I picked which symbols I'm going to use. (I have to link to them rather than post them on this page because they use a bundled font, and some web browsers want that font to come from the same server as the text. I can't upload the font to blogspot, as far as I know.)
A couple of iPad users let me know they can see the upside-down treble clef, so I know that this font thing works on that device, so this is excellent news.
The symbols are sort-of grouped into noteheads, rests, lines, clefs, fermatas, circles, triangles, diamonds, and groovy percussion symbols. There are some cases in which different unicode chars seem to map to identical symbols. Some of the symbols, like the bars, don't makse sense by themselves, but need to have several grouped together. There's going to need to be some logic in how symbols are chosen by the program and used. Strings might be pre-defined, so regexes might indicate repetitions of a glyph.
While going through some papers, I found my first notes from when I first thought of this piece.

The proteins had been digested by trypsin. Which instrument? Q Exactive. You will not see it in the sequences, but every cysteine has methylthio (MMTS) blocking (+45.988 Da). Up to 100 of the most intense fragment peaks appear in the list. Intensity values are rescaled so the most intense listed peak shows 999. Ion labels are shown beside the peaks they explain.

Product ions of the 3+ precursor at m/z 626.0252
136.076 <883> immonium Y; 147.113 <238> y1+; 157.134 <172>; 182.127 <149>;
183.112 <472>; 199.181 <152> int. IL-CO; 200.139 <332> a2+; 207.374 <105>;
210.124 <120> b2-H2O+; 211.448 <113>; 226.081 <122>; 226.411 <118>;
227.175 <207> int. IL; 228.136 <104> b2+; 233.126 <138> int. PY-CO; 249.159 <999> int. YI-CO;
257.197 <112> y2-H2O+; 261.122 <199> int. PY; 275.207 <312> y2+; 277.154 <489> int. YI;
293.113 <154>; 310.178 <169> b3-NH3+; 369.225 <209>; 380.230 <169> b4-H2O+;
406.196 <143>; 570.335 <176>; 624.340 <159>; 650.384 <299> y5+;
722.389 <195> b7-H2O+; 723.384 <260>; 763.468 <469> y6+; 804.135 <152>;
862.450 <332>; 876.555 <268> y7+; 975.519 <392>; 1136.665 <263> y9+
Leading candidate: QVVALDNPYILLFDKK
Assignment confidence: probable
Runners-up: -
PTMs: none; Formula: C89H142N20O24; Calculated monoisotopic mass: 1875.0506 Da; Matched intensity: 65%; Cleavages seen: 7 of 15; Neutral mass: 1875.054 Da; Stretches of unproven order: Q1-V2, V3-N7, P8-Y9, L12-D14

This piece started as a pen and paper idea. The ideas were:
- staff lines that go funny, like intersecting lines, steps, etc.
- wavy lines using a line drawing tool.
- pitch sets definied before the lines go off --> indeterminate clefs
- Ink blots that fall from an ink pen
- granular clouds w/ pitch areas defined in margins
- Transparencies, ala Cage
- Apps written in processing or Open GL, use monitors or projector.
- phone app?
The staff lines that go off is a good idea. They could start straight and then curve or just always be intersecting. This can't use the staff notation in the font, but will need to be a set of rules on how to draw lines.
Using indeterminate clefs is not as good an idea - it just means there are two possible versions of every note, which just builds chords.
By the end of making that outline, it was no longer a pen and paper piece!
Granular clouds are not well suited to vocal ensembles, but this idea did become another piece.